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DFO approve salmon farm expansion before responding to Cohen report

June 21, 2013

“DFO should seek to approve the best sites to avoid negative impacts on wild stocks, such as Fraser River sockeye, rather than the best sites to produce farmed salmon.”
~ Justice Bruce Cohen

It appears that DFO is pressing forward with salmon farm expansion while dawdling over its response to the Cohen Report and its responsibility to protect wild salmon.

Queen Charlotte Strait salmon farms

In May DFO approved the expansion of two salmon farms in Queen Charlotte Strait which is a key migratory corridor for whales, dolphins, seabirds and fish—especially Fraser River sockeye salmon. The Marsh Bay and Shelter Bay salmon farms have been allowed a 45 percent increase in capacity and together are now licenced to raise 7,000 tonnes of Atlantic salmon.

DFO is supposed to be protecting the outmigration route of Cultus Lake sockeye from the Fraser River. Ten years ago this stock was recommended for emergency listing as an endangered population by the Committee on the Status of Endangered Wildlife in Canada (COSEWIC).

“To date, DFO has done nothing to protect Fraser River sockeye by implementing any of the recommendations from the Cohen Report,” said Will Soltau. “Yet they give the go ahead to transfer more farmed salmon production to sites along this important migratory corridor.”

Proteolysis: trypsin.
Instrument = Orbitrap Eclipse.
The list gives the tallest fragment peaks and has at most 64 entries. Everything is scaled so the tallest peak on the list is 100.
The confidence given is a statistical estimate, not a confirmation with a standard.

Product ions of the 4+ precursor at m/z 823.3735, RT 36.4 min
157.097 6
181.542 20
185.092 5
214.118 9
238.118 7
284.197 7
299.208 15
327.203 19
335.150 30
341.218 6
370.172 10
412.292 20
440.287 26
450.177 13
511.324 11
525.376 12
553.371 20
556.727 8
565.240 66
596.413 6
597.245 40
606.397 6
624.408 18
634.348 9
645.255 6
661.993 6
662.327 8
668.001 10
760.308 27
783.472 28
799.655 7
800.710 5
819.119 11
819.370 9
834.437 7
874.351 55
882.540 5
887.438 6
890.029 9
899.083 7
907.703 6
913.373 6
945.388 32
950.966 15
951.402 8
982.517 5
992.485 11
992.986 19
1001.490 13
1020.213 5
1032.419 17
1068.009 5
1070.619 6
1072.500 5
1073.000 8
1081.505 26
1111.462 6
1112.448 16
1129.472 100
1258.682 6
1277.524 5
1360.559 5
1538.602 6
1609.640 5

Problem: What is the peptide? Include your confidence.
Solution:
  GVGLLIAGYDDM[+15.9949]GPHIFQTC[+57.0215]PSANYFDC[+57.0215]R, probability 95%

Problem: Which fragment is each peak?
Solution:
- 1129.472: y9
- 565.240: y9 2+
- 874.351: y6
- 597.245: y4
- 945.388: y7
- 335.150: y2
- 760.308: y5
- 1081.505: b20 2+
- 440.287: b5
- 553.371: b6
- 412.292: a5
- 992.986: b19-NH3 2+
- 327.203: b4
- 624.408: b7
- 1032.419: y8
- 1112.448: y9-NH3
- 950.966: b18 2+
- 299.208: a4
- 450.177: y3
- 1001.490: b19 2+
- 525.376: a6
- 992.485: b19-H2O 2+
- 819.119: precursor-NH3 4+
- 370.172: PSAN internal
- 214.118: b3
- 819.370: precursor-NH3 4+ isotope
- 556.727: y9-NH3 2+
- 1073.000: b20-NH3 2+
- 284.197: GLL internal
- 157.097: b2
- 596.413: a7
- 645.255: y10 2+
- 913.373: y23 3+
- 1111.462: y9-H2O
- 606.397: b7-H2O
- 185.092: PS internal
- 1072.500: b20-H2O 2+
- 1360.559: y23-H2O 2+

The extra production was transferred from three farms where salmon have not been farmed for many years. All three are far from the Fraser River sockeye migration route.

DFO has advised Living Oceans by email that we must file an Access to Information request to learn the reasons for their decision.

It was the crash of Fraser River sockeye runs that prompted the federal government to convene the Cohen Commission to look into why the fish were in decline. One of the commission’s recommendations was that DFO should explicitly consider proximity to migrating Fraser River sockeye when siting salmon farms. Living Oceans is working to transition the salmon farming industry from open net-pens to closed tanks that would protect the ecosystem.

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